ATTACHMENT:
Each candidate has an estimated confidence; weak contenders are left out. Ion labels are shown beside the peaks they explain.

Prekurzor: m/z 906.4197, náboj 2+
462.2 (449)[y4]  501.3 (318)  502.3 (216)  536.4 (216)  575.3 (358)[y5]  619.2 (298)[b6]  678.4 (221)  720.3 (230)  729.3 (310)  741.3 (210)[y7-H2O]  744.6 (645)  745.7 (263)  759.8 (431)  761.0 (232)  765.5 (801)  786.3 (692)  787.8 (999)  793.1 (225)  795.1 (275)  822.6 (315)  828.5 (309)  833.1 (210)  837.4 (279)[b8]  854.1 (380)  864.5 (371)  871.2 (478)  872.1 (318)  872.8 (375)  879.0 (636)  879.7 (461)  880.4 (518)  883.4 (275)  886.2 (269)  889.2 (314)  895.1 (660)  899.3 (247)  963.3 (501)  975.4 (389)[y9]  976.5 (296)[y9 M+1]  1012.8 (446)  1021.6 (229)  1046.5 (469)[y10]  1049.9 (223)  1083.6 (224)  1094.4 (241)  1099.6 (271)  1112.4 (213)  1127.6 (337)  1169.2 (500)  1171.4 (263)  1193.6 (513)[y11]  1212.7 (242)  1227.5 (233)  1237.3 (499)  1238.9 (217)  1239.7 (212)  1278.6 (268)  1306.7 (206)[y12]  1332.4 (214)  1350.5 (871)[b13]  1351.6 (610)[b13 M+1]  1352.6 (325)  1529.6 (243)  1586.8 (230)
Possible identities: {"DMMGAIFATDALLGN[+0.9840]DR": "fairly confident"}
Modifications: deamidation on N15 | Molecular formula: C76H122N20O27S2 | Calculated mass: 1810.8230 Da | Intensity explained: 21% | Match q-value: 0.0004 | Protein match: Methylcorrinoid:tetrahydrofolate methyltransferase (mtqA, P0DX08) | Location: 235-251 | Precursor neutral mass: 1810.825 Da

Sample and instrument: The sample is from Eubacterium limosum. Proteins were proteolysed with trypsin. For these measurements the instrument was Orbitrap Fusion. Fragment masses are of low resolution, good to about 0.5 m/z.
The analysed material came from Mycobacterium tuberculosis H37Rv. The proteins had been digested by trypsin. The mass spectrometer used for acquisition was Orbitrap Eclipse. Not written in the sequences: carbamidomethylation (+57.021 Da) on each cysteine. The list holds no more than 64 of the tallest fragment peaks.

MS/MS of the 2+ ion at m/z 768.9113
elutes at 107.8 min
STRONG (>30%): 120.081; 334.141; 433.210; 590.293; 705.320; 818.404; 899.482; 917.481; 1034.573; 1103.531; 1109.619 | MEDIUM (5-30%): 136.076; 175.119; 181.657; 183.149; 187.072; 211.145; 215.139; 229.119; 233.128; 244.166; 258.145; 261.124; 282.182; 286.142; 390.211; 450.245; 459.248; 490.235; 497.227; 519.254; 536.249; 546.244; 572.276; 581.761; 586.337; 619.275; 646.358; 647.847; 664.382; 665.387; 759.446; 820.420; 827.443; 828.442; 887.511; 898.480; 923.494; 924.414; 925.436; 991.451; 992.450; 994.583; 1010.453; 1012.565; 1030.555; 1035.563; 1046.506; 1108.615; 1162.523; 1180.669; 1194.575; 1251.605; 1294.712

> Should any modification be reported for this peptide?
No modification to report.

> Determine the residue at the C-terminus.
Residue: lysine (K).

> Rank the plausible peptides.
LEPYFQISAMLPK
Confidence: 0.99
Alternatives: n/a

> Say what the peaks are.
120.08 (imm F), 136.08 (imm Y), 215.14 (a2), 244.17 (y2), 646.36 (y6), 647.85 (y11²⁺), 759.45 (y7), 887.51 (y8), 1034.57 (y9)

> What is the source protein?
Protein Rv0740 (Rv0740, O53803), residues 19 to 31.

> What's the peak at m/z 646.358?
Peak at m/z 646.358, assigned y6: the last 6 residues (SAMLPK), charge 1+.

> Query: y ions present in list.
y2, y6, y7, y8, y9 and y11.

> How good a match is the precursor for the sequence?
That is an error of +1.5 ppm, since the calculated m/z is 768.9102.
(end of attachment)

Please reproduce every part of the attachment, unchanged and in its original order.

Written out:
Each candidate has an estimated confidence; weak contenders are left out. Ion labels are shown beside the peaks they explain.

Prekurzor: m/z 906.4197, náboj 2+
462.2 (449)[y4]  501.3 (318)  502.3 (216)  536.4 (216)  575.3 (358)[y5]  619.2 (298)[b6]  678.4 (221)  720.3 (230)  729.3 (310)  741.3 (210)[y7-H2O]  744.6 (645)  745.7 (263)  759.8 (431)  761.0 (232)  765.5 (801)  786.3 (692)  787.8 (999)  793.1 (225)  795.1 (275)  822.6 (315)  828.5 (309)  833.1 (210)  837.4 (279)[b8]  854.1 (380)  864.5 (371)  871.2 (478)  872.1 (318)  872.8 (375)  879.0 (636)  879.7 (461)  880.4 (518)  883.4 (275)  886.2 (269)  889.2 (314)  895.1 (660)  899.3 (247)  963.3 (501)  975.4 (389)[y9]  976.5 (296)[y9 M+1]  1012.8 (446)  1021.6 (229)  1046.5 (469)[y10]  1049.9 (223)  1083.6 (224)  1094.4 (241)  1099.6 (271)  1112.4 (213)  1127.6 (337)  1169.2 (500)  1171.4 (263)  1193.6 (513)[y11]  1212.7 (242)  1227.5 (233)  1237.3 (499)  1238.9 (217)  1239.7 (212)  1278.6 (268)  1306.7 (206)[y12]  1332.4 (214)  1350.5 (871)[b13]  1351.6 (610)[b13 M+1]  1352.6 (325)  1529.6 (243)  1586.8 (230)
Possible identities: {"DMMGAIFATDALLGN[+0.9840]DR": "fairly confident"}
Modifications: deamidation on N15 | Molecular formula: C76H122N20O27S2 | Calculated mass: 1810.8230 Da | Intensity explained: 21% | Match q-value: 0.0004 | Protein match: Methylcorrinoid:tetrahydrofolate methyltransferase (mtqA, P0DX08) | Location: 235-251 | Precursor neutral mass: 1810.825 Da

Sample and instrument: The sample is from Eubacterium limosum. Proteins were proteolysed with trypsin. For these measurements the instrument was Orbitrap Fusion. Fragment masses are of low resolution, good to about 0.5 m/z.
The analysed material came from Mycobacterium tuberculosis H37Rv. The proteins had been digested by trypsin. The mass spectrometer used for acquisition was Orbitrap Eclipse. Not written in the sequences: carbamidomethylation (+57.021 Da) on each cysteine. The list holds no more than 64 of the tallest fragment peaks.

MS/MS of the 2+ ion at m/z 768.9113
elutes at 107.8 min
STRONG (>30%): 120.081; 334.141; 433.210; 590.293; 705.320; 818.404; 899.482; 917.481; 1034.573; 1103.531; 1109.619 | MEDIUM (5-30%): 136.076; 175.119; 181.657; 183.149; 187.072; 211.145; 215.139; 229.119; 233.128; 244.166; 258.145; 261.124; 282.182; 286.142; 390.211; 450.245; 459.248; 490.235; 497.227; 519.254; 536.249; 546.244; 572.276; 581.761; 586.337; 619.275; 646.358; 647.847; 664.382; 665.387; 759.446; 820.420; 827.443; 828.442; 887.511; 898.480; 923.494; 924.414; 925.436; 991.451; 992.450; 994.583; 1010.453; 1012.565; 1030.555; 1035.563; 1046.506; 1108.615; 1162.523; 1180.669; 1194.575; 1251.605; 1294.712

> Should any modification be reported for this peptide?
No modification to report.

> Determine the residue at the C-terminus.
Residue: lysine (K).

> Rank the plausible peptides.
LEPYFQISAMLPK
Confidence: 0.99
Alternatives: n/a

> Say what the peaks are.
120.08 (imm F), 136.08 (imm Y), 215.14 (a2), 244.17 (y2), 646.36 (y6), 647.85 (y11²⁺), 759.45 (y7), 887.51 (y8), 1034.57 (y9)

> What is the source protein?
Protein Rv0740 (Rv0740, O53803), residues 19 to 31.

> What's the peak at m/z 646.358?
Peak at m/z 646.358, assigned y6: the last 6 residues (SAMLPK), charge 1+.

> Query: y ions present in list.
y2, y6, y7, y8, y9 and y11.

> How good a match is the precursor for the sequence?
That is an error of +1.5 ppm, since the calculated m/z is 768.9102.